The Earth and its interconnected systems have always been a fascination for Norman Loeb.
“It’s quite an interesting thing when you think about how energy is distributed and exchanged in various forms amongst Earth’s atmosphere, ocean, land and snow surfaces,” he said.
As the principal investigator of NASA’s Radiaton Budget Science Project, Loeb oversees a series of space-borne instruments that measure reflected sunlight and thermal radiation emitted by the Earth. It gives him a chance to satisfy his curiosity about our home planet from NASA’s Langley Research Center in Hampton, Virginia.
And in just a few weeks, Loeb will watch as the newest Clouds and the Earth’s Radiant Energy System (CERES) instrument zooms off to space, where it will collect even more data on processes that help drive the connections he finds so intriguing.
CERES Flight Model 6 (CERES FM6) will fly on the National Oceanic and Atmospheric Administration’s Joint Polar Satellite System-1 (JPSS-1), which is scheduled to launch Nov. 10 on a United Launch Alliance Delta II rocket from Space Launch Complex 2W at Vandenberg Air Force Base in California.
Observations from CERES provide a critical top-of-atmosphere dataset for Earth’s “energy budget” — the balance between energy received from the Sun, and the amount of energy emitted by the Earth as thermal radiation.
“If you know how much solar radiation is going in toward Earth and you know how much reflected solar radiation and thermal emission are going out, what that gives you is the energy balance. If you have more energy coming in than going out then the system will eventually heat up,” Loeb said. He’s awed by the ways in which that balance can influence Earth’s other systems. “It’s quite beautiful and mind-boggling, because how the radiation is distributed over the planet affects ocean circulation and weather in the atmosphere.”
Five CERES instruments already are in orbit. Measurements from CERES FM6 will continue to help quantify changes in Earth’s energy budget and clouds, identify the mechanisms that drive those changes, and help policymakers make informed decisions.
“What we’re trying to do is extend the CERES records,” Loeb said.
The task to collect data on the Earth’s energy budget is why CERES was created in the mid-1990s. The first CERES instrument launched on the TRMM satellite in 1997, but stopped collecting data in 2000. CERES FM1 and FM2 launched on the Terra satellite in 1999. CERES FM3 and CERES FM4 launched on Aqua in 2002. And CERES FM5 launched on Suomi NPP in 2011.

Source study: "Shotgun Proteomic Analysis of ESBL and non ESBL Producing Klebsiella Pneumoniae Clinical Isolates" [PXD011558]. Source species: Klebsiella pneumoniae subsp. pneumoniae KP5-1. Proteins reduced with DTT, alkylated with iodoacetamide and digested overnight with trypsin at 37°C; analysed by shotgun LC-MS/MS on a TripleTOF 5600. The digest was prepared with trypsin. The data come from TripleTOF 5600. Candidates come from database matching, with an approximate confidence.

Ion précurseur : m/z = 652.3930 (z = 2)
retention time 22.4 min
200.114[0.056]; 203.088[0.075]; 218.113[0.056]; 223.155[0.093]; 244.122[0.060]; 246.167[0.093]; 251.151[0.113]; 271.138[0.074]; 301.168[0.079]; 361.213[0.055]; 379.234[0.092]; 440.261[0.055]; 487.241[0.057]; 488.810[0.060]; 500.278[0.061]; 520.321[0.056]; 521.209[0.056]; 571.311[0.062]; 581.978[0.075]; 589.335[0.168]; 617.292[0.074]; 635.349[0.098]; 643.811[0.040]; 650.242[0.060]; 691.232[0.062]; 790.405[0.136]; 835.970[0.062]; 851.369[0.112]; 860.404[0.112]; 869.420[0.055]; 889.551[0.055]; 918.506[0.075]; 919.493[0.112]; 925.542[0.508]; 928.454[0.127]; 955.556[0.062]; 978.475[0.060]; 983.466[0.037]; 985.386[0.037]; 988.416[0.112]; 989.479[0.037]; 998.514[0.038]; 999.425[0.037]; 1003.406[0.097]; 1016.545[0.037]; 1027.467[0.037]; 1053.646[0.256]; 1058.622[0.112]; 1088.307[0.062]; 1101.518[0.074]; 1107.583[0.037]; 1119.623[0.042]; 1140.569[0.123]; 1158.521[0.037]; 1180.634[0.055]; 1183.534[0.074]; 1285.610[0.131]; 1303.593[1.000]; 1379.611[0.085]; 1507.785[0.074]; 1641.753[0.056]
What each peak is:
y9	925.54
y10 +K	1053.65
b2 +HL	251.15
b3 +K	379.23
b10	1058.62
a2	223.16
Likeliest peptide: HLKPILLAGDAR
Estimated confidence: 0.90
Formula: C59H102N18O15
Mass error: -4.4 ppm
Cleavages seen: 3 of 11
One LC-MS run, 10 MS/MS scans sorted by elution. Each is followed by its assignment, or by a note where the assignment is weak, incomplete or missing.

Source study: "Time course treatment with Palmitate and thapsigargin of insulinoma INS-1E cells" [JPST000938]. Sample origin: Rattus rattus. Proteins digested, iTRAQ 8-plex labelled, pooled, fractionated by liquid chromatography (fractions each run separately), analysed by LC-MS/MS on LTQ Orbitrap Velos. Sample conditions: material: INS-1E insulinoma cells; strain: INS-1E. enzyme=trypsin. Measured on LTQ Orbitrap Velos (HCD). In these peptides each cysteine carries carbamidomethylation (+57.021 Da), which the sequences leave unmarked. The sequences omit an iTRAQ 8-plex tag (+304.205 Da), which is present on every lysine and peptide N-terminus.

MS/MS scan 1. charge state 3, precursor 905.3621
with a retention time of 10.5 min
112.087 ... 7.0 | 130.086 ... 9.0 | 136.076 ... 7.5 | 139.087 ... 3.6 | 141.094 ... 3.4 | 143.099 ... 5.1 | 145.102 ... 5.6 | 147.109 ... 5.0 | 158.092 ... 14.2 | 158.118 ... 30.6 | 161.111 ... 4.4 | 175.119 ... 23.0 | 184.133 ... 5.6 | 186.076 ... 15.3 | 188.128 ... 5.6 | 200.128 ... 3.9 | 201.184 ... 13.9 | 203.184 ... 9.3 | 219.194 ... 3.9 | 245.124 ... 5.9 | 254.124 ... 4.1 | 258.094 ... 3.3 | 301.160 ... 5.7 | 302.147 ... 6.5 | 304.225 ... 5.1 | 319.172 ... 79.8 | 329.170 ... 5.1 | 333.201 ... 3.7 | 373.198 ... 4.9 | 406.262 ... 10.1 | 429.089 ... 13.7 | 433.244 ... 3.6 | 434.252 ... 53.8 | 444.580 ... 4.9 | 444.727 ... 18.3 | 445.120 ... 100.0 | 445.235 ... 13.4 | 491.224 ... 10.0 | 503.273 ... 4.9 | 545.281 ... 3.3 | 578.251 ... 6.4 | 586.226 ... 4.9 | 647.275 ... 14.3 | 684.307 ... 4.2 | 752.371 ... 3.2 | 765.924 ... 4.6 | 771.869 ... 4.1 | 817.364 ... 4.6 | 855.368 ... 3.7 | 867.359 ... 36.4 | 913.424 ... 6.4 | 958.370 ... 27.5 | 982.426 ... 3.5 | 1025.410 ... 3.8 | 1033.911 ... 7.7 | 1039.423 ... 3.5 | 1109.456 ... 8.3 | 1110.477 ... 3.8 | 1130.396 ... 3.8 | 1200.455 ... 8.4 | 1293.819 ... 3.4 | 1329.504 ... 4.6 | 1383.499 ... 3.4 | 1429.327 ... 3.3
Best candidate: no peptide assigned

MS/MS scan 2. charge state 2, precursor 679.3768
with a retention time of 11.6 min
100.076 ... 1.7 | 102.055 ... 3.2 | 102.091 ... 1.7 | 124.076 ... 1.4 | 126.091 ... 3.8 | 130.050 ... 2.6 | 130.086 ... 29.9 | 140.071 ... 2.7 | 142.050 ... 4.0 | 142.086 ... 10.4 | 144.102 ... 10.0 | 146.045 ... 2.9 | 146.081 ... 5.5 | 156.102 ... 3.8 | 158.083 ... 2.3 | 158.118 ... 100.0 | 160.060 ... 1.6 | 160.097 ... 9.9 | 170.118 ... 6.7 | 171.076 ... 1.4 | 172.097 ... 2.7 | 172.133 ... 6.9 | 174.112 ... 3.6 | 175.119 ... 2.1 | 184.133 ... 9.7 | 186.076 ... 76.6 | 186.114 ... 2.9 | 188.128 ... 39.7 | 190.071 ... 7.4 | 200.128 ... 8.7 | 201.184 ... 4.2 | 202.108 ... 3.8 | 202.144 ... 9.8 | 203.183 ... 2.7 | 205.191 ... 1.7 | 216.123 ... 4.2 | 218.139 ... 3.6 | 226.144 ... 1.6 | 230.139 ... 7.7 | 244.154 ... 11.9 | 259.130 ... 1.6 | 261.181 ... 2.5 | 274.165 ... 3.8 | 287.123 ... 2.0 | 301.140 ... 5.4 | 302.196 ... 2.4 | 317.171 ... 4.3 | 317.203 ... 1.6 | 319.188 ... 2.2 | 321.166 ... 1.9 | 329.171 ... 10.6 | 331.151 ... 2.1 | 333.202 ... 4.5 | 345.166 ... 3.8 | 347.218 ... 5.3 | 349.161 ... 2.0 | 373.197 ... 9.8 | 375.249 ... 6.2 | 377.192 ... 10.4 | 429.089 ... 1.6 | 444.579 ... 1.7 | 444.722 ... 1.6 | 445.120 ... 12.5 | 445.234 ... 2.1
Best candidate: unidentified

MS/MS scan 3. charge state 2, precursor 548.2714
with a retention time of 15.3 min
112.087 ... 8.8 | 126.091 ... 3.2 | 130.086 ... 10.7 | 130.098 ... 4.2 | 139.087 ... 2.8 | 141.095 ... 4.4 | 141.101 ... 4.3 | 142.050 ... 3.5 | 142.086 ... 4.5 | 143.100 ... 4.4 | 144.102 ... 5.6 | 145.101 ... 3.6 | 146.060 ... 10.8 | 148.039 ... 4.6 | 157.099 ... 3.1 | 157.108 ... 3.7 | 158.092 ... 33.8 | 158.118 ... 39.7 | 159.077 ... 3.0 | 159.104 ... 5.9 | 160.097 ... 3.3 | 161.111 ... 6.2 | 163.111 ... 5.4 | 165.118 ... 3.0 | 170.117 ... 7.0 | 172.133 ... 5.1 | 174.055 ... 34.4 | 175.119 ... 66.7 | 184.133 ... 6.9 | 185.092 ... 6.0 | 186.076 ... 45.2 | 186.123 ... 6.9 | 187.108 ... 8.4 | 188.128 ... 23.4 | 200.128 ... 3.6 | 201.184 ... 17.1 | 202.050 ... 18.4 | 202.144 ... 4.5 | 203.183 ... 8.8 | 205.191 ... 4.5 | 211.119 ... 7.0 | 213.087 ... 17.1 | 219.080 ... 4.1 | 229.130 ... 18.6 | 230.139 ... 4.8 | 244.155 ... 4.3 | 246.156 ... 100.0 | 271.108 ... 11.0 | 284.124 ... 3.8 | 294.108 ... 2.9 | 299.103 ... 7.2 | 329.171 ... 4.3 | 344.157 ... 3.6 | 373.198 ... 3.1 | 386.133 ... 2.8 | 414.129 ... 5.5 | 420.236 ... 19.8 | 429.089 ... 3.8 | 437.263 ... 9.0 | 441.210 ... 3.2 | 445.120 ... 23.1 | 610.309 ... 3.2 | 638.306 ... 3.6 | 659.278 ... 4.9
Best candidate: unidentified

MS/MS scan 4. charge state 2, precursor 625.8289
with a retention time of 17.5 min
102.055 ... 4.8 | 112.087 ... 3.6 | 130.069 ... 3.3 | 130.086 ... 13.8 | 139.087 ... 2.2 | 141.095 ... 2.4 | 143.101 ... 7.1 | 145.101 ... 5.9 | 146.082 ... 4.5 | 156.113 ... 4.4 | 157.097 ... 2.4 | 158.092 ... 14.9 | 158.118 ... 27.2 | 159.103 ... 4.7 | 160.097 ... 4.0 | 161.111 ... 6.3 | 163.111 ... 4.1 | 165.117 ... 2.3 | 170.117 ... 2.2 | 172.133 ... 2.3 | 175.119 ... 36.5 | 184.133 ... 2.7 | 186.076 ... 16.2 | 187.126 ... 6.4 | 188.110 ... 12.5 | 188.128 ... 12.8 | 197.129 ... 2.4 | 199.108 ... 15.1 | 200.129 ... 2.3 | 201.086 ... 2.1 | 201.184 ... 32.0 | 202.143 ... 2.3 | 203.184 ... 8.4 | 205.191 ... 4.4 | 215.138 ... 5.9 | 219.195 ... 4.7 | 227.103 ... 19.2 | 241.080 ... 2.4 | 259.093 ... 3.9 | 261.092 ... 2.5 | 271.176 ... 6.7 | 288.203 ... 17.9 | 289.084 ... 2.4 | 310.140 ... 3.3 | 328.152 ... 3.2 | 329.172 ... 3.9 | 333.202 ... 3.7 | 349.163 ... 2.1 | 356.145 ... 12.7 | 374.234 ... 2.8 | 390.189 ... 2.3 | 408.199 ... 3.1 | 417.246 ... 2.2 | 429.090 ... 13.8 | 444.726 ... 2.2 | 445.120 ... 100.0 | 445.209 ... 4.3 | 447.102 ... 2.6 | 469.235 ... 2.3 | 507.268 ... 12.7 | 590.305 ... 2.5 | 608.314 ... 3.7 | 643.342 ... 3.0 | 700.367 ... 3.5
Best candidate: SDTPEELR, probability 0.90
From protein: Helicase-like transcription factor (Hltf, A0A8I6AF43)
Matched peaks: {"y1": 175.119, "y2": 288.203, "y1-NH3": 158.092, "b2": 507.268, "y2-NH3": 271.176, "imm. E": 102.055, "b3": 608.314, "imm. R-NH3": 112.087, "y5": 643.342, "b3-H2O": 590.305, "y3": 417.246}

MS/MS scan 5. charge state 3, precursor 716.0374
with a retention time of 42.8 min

The project also uses imager measurements from the Moderate Resolution Imaging Spectroradiometer (MODIS) aboard NASA’s Terra and Aqua satellites, launched in 1999 and 2002, respectively, and the Visible Infrared Imaging Radiometer Suite (VIIRS) that fly aboard the Suomi-NPP and JPSS-1 instruments to provide additional information about the clouds, aerosols and surface properties observed by CERES. In addition, CERES uses data from geostationary satellites.
Scientists have been working for decades to understand how the energy budget changes in response to other changes in the system, such as those associated with temperature, water vapor, clouds, snow and tiny suspended particles called aerosols, Loeb said.
“It’s quite an interesting thing when you think about how energy is distributed and exchanged in various forms amongst Earth’s atmosphere, ocean, land and snow surfaces.”
Increases in the concentration of gases in the atmosphere that absorb the infrared wavelength energy emitted by the Earth can lead to a warming of the planet’s surface and lower atmosphere. The gases also cause cooling of the upper atmosphere, as they trap at lower altitudes the energy that would otherwise heat the upper atmosphere.
Reflection can cause cooling, too — specifically, the radiation from the Sun reflected back into space by clouds and aerosols. Low, thick clouds are reflective and can prevent solar energy from reaching and being absorbed at the Earth’s surface. Aerosol particles can have a similar influence. Aerosol sources include windblown dust, emissions from the burning of fossil fuels such as gasoline, and the burning of forests and agricultural fields.
CERES measurements allow atmospheric scientists to monitor that push and pull between absorption and reflection that can cause changes in the Earth’s long-term climate trends.
But CERES data can also be useful in improving near-term, seasonal forecasts that are driven by cloud and radiative aspects of large-scale events like El Niño and La Niña. El Niño and La Niña are weather patterns that develop when ocean temperatures fluctuate between warm and cool phases in the Equatorial Paciific.
“Year-to-year changes are important to understand, measure and model,” Loeb said. “Those timescales are important for seasonal predictions.”
Seasonal predictions can be useful to farmers, for instance, as they make important decisions about what types of crops to plant and when to irrigate them.
Researchers also use CERES data products to understand the trends and patterns of change associated with sea ice and snow cover in polar regions, and to provide surface radiation data for solar power, solar cooking and architectural applications.
The CERES instrument is based on Langley’s Earth Radiation Budget Experiment, which used three satellites to provide global energy budget measurements from 1984 to 1990.